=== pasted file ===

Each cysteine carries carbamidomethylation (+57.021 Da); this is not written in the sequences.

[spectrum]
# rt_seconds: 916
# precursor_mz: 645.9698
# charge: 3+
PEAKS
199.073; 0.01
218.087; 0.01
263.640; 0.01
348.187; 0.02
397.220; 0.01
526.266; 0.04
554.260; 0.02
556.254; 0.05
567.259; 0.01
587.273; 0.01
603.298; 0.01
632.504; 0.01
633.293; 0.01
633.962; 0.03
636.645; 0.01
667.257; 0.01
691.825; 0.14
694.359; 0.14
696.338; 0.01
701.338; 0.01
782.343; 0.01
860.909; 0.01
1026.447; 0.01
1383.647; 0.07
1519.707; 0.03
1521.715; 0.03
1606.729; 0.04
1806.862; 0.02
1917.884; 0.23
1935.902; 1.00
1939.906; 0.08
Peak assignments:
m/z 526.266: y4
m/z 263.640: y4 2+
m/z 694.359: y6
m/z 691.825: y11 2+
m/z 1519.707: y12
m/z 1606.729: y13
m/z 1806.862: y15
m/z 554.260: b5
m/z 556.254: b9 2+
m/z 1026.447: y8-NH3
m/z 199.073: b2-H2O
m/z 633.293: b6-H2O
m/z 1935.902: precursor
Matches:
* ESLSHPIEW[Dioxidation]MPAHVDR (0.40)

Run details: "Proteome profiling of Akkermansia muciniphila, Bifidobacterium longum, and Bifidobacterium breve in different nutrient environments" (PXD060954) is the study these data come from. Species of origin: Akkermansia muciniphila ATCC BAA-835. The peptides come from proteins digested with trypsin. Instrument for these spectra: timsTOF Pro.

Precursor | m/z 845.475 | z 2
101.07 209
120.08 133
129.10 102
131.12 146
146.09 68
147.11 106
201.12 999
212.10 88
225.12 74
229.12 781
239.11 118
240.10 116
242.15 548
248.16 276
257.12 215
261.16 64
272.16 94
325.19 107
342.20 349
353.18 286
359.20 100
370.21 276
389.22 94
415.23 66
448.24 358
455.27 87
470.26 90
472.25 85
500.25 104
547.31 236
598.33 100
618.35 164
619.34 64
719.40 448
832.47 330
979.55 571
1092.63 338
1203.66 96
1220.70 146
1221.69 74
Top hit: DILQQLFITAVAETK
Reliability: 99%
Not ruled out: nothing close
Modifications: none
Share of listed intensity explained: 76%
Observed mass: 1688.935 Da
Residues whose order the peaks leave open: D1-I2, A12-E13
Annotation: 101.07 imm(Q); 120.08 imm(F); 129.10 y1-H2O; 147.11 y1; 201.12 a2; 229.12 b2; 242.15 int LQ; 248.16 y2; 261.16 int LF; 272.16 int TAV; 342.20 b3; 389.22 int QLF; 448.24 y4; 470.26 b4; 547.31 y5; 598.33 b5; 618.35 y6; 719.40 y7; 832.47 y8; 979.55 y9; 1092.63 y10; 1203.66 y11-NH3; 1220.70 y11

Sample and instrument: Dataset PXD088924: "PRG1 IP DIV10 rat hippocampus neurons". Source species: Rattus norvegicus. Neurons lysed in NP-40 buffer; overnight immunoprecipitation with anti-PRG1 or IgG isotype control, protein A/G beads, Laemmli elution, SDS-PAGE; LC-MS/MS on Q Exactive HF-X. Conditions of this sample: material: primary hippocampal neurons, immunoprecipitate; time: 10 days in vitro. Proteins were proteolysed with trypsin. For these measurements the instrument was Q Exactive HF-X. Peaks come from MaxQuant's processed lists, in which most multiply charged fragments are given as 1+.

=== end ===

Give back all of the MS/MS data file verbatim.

Each cysteine carries carbamidomethylation (+57.021 Da); this is not written in the sequences.

[spectrum]
# rt_seconds: 916
# precursor_mz: 645.9698
# charge: 3+
PEAKS
199.073; 0.01
218.087; 0.01
263.640; 0.01
348.187; 0.02
397.220; 0.01
526.266; 0.04
554.260; 0.02
556.254; 0.05
567.259; 0.01
587.273; 0.01
603.298; 0.01
632.504; 0.01
633.293; 0.01
633.962; 0.03
636.645; 0.01
667.257; 0.01
691.825; 0.14
694.359; 0.14
696.338; 0.01
701.338; 0.01
782.343; 0.01
860.909; 0.01
1026.447; 0.01
1383.647; 0.07
1519.707; 0.03
1521.715; 0.03
1606.729; 0.04
1806.862; 0.02
1917.884; 0.23
1935.902; 1.00
1939.906; 0.08
Peak assignments:
m/z 526.266: y4
m/z 263.640: y4 2+
m/z 694.359: y6
m/z 691.825: y11 2+
m/z 1519.707: y12
m/z 1606.729: y13
m/z 1806.862: y15
m/z 554.260: b5
m/z 556.254: b9 2+
m/z 1026.447: y8-NH3
m/z 199.073: b2-H2O
m/z 633.293: b6-H2O
m/z 1935.902: precursor
Matches:
* ESLSHPIEW[Dioxidation]MPAHVDR (0.40)

Run details: "Proteome profiling of Akkermansia muciniphila, Bifidobacterium longum, and Bifidobacterium breve in different nutrient environments" (PXD060954) is the study these data come from. Species of origin: Akkermansia muciniphila ATCC BAA-835. The peptides come from proteins digested with trypsin. Instrument for these spectra: timsTOF Pro.

Precursor | m/z 845.475 | z 2
101.07 209
120.08 133
129.10 102
131.12 146
146.09 68
147.11 106
201.12 999
212.10 88
225.12 74
229.12 781
239.11 118
240.10 116
242.15 548
248.16 276
257.12 215
261.16 64
272.16 94
325.19 107
342.20 349
353.18 286
359.20 100
370.21 276
389.22 94
415.23 66
448.24 358
455.27 87
470.26 90
472.25 85
500.25 104
547.31 236
598.33 100
618.35 164
619.34 64
719.40 448
832.47 330
979.55 571
1092.63 338
1203.66 96
1220.70 146
1221.69 74
Top hit: DILQQLFITAVAETK
Reliability: 99%
Not ruled out: nothing close
Modifications: none
Share of listed intensity explained: 76%
Observed mass: 1688.935 Da
Residues whose order the peaks leave open: D1-I2, A12-E13
Annotation: 101.07 imm(Q); 120.08 imm(F); 129.10 y1-H2O; 147.11 y1; 201.12 a2; 229.12 b2; 242.15 int LQ; 248.16 y2; 261.16 int LF; 272.16 int TAV; 342.20 b3; 389.22 int QLF; 448.24 y4; 470.26 b4; 547.31 y5; 598.33 b5; 618.35 y6; 719.40 y7; 832.47 y8; 979.55 y9; 1092.63 y10; 1203.66 y11-NH3; 1220.70 y11

Sample and instrument: Dataset PXD088924: "PRG1 IP DIV10 rat hippocampus neurons". Source species: Rattus norvegicus. Neurons lysed in NP-40 buffer; overnight immunoprecipitation with anti-PRG1 or IgG isotype control, protein A/G beads, Laemmli elution, SDS-PAGE; LC-MS/MS on Q Exactive HF-X. Conditions of this sample: material: primary hippocampal neurons, immunoprecipitate; time: 10 days in vitro. Proteins were proteolysed with trypsin. For these measurements the instrument was Q Exactive HF-X. Peaks come from MaxQuant's processed lists, in which most multiply charged fragments are given as 1+.